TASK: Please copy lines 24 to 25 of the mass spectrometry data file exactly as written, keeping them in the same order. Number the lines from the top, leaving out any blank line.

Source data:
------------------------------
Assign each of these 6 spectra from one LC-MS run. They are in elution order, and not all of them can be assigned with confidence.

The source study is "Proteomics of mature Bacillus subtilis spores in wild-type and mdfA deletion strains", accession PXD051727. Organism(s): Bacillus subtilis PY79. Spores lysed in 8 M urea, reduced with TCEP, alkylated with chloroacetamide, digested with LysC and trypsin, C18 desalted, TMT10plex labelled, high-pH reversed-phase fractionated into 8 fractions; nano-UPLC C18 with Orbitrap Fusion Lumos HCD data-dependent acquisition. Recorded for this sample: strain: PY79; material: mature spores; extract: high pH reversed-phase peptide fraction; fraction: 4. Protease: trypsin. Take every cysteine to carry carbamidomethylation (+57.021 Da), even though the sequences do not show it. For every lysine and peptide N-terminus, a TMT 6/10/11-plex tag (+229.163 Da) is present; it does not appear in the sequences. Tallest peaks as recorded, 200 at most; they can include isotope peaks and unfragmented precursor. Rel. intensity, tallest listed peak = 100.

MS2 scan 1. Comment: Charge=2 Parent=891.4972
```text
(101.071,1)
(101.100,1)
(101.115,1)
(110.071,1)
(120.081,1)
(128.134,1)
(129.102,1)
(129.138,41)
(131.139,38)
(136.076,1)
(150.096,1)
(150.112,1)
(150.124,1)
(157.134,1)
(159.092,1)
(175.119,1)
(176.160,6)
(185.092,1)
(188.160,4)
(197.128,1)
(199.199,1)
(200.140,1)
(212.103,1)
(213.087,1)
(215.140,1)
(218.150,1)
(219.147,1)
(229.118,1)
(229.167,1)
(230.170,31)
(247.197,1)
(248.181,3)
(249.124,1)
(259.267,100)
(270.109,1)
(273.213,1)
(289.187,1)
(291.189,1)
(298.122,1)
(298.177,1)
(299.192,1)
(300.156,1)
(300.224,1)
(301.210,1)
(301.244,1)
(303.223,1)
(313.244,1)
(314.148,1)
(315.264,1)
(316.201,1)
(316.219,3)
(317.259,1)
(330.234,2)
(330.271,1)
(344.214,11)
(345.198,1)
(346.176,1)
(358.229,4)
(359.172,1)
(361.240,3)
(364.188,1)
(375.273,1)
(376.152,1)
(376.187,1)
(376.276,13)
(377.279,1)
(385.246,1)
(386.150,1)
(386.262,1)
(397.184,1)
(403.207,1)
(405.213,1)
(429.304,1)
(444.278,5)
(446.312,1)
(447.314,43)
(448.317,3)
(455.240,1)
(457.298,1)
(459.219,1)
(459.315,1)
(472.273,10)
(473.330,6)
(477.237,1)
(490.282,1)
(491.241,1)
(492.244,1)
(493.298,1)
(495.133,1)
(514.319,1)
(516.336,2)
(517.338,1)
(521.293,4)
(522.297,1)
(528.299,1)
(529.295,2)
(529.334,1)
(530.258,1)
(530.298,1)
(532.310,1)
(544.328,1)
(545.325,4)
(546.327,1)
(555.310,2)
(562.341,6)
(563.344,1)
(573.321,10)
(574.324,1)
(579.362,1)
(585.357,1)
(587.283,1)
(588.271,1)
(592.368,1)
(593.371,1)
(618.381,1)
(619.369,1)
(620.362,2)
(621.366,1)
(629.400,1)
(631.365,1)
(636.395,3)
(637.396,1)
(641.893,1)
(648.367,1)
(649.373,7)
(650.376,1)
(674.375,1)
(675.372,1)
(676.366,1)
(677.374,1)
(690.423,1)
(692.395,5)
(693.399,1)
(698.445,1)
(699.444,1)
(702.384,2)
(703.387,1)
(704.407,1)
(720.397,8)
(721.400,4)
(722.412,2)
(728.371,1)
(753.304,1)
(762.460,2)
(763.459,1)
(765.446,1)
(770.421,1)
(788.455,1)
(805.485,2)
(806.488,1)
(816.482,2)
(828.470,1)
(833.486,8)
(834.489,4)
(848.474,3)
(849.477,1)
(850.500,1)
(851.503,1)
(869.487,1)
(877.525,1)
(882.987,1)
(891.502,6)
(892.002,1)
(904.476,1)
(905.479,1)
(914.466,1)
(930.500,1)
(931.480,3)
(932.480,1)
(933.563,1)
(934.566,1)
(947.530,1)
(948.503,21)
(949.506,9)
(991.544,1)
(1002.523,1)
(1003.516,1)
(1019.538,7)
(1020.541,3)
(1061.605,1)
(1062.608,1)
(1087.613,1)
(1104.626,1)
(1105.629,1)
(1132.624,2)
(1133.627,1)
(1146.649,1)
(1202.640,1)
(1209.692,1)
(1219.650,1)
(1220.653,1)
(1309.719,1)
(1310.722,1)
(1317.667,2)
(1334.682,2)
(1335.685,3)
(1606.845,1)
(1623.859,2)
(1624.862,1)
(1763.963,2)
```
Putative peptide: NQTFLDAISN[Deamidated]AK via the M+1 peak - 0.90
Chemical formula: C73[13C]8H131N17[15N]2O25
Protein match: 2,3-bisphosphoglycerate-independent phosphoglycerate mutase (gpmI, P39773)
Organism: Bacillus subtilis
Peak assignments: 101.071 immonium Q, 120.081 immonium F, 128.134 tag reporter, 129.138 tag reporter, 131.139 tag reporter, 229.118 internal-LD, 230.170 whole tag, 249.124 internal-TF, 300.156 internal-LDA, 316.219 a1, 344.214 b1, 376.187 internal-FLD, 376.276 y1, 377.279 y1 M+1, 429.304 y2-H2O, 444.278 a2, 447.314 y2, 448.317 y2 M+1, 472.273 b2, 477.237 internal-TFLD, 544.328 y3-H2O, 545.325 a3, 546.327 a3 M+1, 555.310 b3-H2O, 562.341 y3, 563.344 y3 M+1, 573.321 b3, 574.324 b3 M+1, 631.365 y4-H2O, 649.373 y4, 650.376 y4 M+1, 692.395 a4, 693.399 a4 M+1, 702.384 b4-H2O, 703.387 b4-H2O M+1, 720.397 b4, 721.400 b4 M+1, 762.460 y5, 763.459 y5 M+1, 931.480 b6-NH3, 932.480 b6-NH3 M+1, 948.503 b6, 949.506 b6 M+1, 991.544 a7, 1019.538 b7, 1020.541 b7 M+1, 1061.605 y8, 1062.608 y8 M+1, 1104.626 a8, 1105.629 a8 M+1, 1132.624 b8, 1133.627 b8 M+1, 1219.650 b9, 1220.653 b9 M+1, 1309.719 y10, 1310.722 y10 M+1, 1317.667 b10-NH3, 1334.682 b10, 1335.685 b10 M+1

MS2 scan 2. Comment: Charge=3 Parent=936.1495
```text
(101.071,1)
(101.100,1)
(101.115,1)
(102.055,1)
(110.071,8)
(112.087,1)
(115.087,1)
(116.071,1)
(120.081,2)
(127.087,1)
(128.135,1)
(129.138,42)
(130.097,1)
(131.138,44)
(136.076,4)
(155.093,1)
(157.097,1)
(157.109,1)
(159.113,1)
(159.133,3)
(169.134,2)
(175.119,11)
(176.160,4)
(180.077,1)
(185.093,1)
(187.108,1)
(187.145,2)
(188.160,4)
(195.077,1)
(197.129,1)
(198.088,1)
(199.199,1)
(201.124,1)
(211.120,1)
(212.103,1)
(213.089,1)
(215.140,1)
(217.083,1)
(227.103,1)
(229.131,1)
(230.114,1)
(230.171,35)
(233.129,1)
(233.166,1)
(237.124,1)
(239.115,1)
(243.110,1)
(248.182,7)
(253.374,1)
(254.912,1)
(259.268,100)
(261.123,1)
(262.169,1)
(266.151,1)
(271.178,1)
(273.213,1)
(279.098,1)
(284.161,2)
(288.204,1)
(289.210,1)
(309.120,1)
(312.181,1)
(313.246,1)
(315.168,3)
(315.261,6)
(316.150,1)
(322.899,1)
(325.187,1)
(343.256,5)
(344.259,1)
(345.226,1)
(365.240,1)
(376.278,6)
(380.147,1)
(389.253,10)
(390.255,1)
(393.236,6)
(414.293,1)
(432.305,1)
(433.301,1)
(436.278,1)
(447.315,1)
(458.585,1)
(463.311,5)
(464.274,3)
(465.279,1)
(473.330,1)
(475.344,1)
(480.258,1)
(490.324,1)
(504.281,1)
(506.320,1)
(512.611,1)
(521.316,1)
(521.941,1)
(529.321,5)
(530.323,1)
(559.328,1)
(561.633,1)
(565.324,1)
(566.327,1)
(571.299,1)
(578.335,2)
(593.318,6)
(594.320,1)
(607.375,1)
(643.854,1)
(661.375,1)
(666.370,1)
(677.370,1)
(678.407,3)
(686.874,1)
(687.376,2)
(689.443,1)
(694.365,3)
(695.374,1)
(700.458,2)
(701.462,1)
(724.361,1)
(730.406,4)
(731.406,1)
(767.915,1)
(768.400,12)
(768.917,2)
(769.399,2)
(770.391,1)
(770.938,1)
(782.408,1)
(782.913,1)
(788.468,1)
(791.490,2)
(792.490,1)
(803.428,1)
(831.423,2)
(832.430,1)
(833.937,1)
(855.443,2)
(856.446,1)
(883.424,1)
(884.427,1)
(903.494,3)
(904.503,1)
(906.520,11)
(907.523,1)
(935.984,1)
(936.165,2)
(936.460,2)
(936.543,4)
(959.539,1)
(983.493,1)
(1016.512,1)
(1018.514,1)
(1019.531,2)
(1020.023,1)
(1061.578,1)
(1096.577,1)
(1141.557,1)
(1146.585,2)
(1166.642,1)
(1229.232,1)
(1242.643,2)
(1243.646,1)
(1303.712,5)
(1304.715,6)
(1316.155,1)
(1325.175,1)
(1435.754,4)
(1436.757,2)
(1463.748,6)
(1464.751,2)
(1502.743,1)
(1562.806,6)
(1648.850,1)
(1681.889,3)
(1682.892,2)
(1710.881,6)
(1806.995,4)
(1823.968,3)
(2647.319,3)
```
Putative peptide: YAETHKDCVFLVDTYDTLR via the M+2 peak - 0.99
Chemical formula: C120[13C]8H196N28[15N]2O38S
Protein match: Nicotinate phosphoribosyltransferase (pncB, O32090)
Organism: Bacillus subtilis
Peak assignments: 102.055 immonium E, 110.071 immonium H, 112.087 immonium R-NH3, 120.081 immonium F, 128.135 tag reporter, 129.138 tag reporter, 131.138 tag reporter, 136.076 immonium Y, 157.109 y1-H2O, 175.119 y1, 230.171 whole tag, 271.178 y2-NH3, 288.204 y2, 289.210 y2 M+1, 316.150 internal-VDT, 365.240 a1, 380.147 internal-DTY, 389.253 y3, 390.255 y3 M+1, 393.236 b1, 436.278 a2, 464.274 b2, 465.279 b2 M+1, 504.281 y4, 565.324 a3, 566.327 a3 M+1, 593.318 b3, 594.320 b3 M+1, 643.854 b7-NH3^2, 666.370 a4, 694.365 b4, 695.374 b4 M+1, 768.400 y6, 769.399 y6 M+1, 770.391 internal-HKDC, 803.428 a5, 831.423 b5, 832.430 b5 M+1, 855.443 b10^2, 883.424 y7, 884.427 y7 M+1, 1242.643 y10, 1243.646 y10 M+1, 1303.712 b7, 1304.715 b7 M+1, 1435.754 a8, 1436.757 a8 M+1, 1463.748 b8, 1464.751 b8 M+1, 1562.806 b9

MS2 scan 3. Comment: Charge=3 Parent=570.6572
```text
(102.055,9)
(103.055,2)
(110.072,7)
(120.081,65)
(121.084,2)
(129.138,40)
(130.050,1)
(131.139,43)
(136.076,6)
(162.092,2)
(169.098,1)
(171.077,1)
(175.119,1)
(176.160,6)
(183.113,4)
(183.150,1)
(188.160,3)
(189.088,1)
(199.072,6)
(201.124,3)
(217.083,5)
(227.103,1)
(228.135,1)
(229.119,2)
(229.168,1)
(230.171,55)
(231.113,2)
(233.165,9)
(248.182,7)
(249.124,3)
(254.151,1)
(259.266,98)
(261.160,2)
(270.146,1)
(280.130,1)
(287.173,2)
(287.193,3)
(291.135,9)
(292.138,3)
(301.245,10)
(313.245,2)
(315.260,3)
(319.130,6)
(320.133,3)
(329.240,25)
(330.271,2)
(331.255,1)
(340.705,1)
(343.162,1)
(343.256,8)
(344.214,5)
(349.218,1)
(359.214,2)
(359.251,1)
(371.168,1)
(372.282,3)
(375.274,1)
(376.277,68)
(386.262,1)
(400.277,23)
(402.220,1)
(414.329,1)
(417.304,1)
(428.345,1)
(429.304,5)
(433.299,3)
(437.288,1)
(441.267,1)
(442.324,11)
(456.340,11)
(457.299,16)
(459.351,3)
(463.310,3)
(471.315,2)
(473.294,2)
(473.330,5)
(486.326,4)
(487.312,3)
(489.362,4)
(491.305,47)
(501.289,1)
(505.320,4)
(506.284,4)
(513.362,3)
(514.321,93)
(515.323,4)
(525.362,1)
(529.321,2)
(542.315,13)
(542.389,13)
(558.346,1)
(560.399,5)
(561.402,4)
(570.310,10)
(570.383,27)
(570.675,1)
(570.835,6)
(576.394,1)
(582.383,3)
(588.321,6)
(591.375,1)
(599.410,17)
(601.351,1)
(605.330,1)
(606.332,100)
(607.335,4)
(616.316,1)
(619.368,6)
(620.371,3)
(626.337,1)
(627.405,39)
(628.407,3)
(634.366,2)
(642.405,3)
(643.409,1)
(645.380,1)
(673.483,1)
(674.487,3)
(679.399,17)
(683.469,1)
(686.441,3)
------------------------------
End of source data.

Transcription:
(197.128,1)
(199.199,1)